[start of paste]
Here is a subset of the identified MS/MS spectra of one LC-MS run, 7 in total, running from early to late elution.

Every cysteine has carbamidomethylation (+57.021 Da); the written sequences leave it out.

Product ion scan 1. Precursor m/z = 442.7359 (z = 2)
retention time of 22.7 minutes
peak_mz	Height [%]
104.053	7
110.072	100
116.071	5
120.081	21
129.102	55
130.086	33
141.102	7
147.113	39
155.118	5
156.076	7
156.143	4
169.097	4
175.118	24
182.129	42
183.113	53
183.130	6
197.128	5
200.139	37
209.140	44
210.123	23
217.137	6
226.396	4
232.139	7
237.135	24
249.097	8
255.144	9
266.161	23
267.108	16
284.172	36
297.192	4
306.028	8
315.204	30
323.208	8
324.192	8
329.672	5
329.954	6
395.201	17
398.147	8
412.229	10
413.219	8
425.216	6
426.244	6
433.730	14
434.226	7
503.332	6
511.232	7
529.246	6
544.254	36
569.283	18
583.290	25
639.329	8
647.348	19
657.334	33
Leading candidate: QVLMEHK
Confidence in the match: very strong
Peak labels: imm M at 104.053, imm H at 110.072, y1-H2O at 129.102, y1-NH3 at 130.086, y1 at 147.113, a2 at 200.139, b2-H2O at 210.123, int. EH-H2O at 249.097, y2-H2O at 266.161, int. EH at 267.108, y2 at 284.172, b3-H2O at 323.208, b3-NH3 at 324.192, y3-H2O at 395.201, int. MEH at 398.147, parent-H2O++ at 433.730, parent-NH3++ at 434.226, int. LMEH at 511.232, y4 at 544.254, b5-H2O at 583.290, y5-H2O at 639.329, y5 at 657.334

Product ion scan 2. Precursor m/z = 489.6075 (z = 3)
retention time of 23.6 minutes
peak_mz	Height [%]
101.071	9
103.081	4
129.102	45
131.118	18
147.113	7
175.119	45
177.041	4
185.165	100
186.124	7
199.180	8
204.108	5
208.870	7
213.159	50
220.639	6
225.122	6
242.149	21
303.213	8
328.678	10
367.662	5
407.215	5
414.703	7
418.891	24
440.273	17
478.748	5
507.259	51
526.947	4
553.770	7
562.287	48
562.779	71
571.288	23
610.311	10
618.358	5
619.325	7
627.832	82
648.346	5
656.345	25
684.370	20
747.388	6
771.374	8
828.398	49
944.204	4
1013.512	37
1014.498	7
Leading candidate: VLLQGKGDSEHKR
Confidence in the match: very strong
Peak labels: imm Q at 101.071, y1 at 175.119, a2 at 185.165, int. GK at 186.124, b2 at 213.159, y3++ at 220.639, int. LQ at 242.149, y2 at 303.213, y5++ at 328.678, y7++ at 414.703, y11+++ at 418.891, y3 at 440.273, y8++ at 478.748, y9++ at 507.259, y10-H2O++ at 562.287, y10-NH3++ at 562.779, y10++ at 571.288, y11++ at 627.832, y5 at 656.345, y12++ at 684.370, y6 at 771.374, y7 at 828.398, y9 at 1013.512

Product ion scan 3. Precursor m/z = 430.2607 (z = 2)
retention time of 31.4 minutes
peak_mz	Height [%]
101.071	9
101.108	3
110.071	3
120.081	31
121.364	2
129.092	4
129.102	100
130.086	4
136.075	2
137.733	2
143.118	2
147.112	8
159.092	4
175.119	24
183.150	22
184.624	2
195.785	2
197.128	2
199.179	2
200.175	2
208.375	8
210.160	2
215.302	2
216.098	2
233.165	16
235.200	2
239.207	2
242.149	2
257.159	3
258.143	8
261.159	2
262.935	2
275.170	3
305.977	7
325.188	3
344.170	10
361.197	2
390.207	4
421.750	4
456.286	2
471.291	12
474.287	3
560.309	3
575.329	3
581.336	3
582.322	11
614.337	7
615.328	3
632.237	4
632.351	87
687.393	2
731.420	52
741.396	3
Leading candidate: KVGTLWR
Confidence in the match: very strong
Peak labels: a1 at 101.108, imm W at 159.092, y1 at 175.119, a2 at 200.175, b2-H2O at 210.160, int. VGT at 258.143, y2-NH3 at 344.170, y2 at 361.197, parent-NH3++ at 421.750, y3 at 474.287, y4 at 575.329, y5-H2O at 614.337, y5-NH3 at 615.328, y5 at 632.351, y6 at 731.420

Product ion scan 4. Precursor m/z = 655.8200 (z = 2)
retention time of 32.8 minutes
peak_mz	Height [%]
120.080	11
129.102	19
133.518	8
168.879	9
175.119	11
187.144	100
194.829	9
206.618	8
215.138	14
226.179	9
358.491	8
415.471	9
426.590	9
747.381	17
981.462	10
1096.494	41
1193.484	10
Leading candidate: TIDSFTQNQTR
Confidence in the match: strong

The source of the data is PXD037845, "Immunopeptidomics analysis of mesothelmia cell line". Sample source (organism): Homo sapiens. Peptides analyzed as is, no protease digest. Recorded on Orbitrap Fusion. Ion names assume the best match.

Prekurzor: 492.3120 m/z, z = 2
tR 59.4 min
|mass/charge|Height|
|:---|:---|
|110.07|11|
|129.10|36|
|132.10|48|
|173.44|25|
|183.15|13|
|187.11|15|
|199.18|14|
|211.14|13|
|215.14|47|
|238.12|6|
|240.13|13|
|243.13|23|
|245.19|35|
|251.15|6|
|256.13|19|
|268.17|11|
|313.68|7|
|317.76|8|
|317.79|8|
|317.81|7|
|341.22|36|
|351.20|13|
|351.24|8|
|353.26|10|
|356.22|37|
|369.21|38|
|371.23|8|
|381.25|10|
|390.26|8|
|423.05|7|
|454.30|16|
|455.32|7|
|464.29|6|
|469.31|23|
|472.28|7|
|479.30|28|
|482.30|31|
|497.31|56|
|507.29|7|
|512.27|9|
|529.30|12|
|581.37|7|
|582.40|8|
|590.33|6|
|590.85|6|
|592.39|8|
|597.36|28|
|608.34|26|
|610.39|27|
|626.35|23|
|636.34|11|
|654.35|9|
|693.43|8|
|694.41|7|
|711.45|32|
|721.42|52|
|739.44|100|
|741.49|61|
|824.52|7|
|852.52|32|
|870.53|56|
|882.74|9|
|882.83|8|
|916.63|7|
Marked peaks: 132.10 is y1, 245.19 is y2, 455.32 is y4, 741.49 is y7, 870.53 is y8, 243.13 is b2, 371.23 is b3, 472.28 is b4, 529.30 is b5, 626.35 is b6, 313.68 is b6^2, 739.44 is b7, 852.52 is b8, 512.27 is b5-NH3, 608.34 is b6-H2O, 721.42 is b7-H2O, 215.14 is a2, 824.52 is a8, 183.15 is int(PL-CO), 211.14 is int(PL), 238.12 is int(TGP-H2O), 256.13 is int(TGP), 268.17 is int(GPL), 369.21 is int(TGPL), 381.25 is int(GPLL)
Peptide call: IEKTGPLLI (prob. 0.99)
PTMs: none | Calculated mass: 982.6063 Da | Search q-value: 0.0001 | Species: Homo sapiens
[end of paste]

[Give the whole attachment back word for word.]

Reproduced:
Here is a subset of the identified MS/MS spectra of one LC-MS run, 7 in total, running from early to late elution.

Every cysteine has carbamidomethylation (+57.021 Da); the written sequences leave it out.

Product ion scan 1. Precursor m/z = 442.7359 (z = 2)
retention time of 22.7 minutes
peak_mz	Height [%]
104.053	7
110.072	100
116.071	5
120.081	21
129.102	55
130.086	33
141.102	7
147.113	39
155.118	5
156.076	7
156.143	4
169.097	4
175.118	24
182.129	42
183.113	53
183.130	6
197.128	5
200.139	37
209.140	44
210.123	23
217.137	6
226.396	4
232.139	7
237.135	24
249.097	8
255.144	9
266.161	23
267.108	16
284.172	36
297.192	4
306.028	8
315.204	30
323.208	8
324.192	8
329.672	5
329.954	6
395.201	17
398.147	8
412.229	10
413.219	8
425.216	6
426.244	6
433.730	14
434.226	7
503.332	6
511.232	7
529.246	6
544.254	36
569.283	18
583.290	25
639.329	8
647.348	19
657.334	33
Leading candidate: QVLMEHK
Confidence in the match: very strong
Peak labels: imm M at 104.053, imm H at 110.072, y1-H2O at 129.102, y1-NH3 at 130.086, y1 at 147.113, a2 at 200.139, b2-H2O at 210.123, int. EH-H2O at 249.097, y2-H2O at 266.161, int. EH at 267.108, y2 at 284.172, b3-H2O at 323.208, b3-NH3 at 324.192, y3-H2O at 395.201, int. MEH at 398.147, parent-H2O++ at 433.730, parent-NH3++ at 434.226, int. LMEH at 511.232, y4 at 544.254, b5-H2O at 583.290, y5-H2O at 639.329, y5 at 657.334

Product ion scan 2. Precursor m/z = 489.6075 (z = 3)
retention time of 23.6 minutes
peak_mz	Height [%]
101.071	9
103.081	4
129.102	45
131.118	18
147.113	7
175.119	45
177.041	4
185.165	100
186.124	7
199.180	8
204.108	5
208.870	7
213.159	50
220.639	6
225.122	6
242.149	21
303.213	8
328.678	10
367.662	5
407.215	5
414.703	7
418.891	24
440.273	17
478.748	5
507.259	51
526.947	4
553.770	7
562.287	48
562.779	71
571.288	23
610.311	10
618.358	5
619.325	7
627.832	82
648.346	5
656.345	25
684.370	20
747.388	6
771.374	8
828.398	49
944.204	4
1013.512	37
1014.498	7
Leading candidate: VLLQGKGDSEHKR
Confidence in the match: very strong
Peak labels: imm Q at 101.071, y1 at 175.119, a2 at 185.165, int. GK at 186.124, b2 at 213.159, y3++ at 220.639, int. LQ at 242.149, y2 at 303.213, y5++ at 328.678, y7++ at 414.703, y11+++ at 418.891, y3 at 440.273, y8++ at 478.748, y9++ at 507.259, y10-H2O++ at 562.287, y10-NH3++ at 562.779, y10++ at 571.288, y11++ at 627.832, y5 at 656.345, y12++ at 684.370, y6 at 771.374, y7 at 828.398, y9 at 1013.512

Product ion scan 3. Precursor m/z = 430.2607 (z = 2)
retention time of 31.4 minutes
peak_mz	Height [%]
101.071	9
101.108	3
110.071	3
120.081	31
121.364	2
129.092	4
129.102	100
130.086	4
136.075	2
137.733	2
143.118	2
147.112	8
159.092	4
175.119	24
183.150	22
184.624	2
195.785	2
197.128	2
199.179	2
200.175	2
208.375	8
210.160	2
215.302	2
216.098	2
233.165	16
235.200	2
239.207	2
242.149	2
257.159	3
258.143	8
261.159	2
262.935	2
275.170	3
305.977	7
325.188	3
344.170	10
361.197	2
390.207	4
421.750	4
456.286	2
471.291	12
474.287	3
560.309	3
575.329	3
581.336	3
582.322	11
614.337	7
615.328	3
632.237	4
632.351	87
687.393	2
731.420	52
741.396	3
Leading candidate: KVGTLWR
Confidence in the match: very strong
Peak labels: a1 at 101.108, imm W at 159.092, y1 at 175.119, a2 at 200.175, b2-H2O at 210.160, int. VGT at 258.143, y2-NH3 at 344.170, y2 at 361.197, parent-NH3++ at 421.750, y3 at 474.287, y4 at 575.329, y5-H2O at 614.337, y5-NH3 at 615.328, y5 at 632.351, y6 at 731.420

Product ion scan 4. Precursor m/z = 655.8200 (z = 2)
retention time of 32.8 minutes
peak_mz	Height [%]
120.080	11
129.102	19
133.518	8
168.879	9
175.119	11
187.144	100
194.829	9
206.618	8
215.138	14
226.179	9
358.491	8
415.471	9
426.590	9
747.381	17
981.462	10
1096.494	41
1193.484	10
Leading candidate: TIDSFTQNQTR
Confidence in the match: strong

The source of the data is PXD037845, "Immunopeptidomics analysis of mesothelmia cell line". Sample source (organism): Homo sapiens. Peptides analyzed as is, no protease digest. Recorded on Orbitrap Fusion. Ion names assume the best match.

Prekurzor: 492.3120 m/z, z = 2
tR 59.4 min
|mass/charge|Height|
|:---|:---|
|110.07|11|
|129.10|36|
|132.10|48|
|173.44|25|
|183.15|13|
|187.11|15|
|199.18|14|
|211.14|13|
|215.14|47|
|238.12|6|
|240.13|13|
|243.13|23|
|245.19|35|
|251.15|6|
|256.13|19|
|268.17|11|
|313.68|7|
|317.76|8|
|317.79|8|
|317.81|7|
|341.22|36|
|351.20|13|
|351.24|8|
|353.26|10|
|356.22|37|
|369.21|38|
|371.23|8|
|381.25|10|
|390.26|8|
|423.05|7|
|454.30|16|
|455.32|7|
|464.29|6|
|469.31|23|
|472.28|7|
|479.30|28|
|482.30|31|
|497.31|56|
|507.29|7|
|512.27|9|
|529.30|12|
|581.37|7|
|582.40|8|
|590.33|6|
|590.85|6|
|592.39|8|
|597.36|28|
|608.34|26|
|610.39|27|
|626.35|23|
|636.34|11|
|654.35|9|
|693.43|8|
|694.41|7|
|711.45|32|
|721.42|52|
|739.44|100|
|741.49|61|
|824.52|7|
|852.52|32|
|870.53|56|
|882.74|9|
|882.83|8|
|916.63|7|
Marked peaks: 132.10 is y1, 245.19 is y2, 455.32 is y4, 741.49 is y7, 870.53 is y8, 243.13 is b2, 371.23 is b3, 472.28 is b4, 529.30 is b5, 626.35 is b6, 313.68 is b6^2, 739.44 is b7, 852.52 is b8, 512.27 is b5-NH3, 608.34 is b6-H2O, 721.42 is b7-H2O, 215.14 is a2, 824.52 is a8, 183.15 is int(PL-CO), 211.14 is int(PL), 238.12 is int(TGP-H2O), 256.13 is int(TGP), 268.17 is int(GPL), 369.21 is int(TGPL), 381.25 is int(GPLL)
Peptide call: IEKTGPLLI (prob. 0.99)
PTMs: none | Calculated mass: 982.6063 Da | Search q-value: 0.0001 | Species: Homo sapiens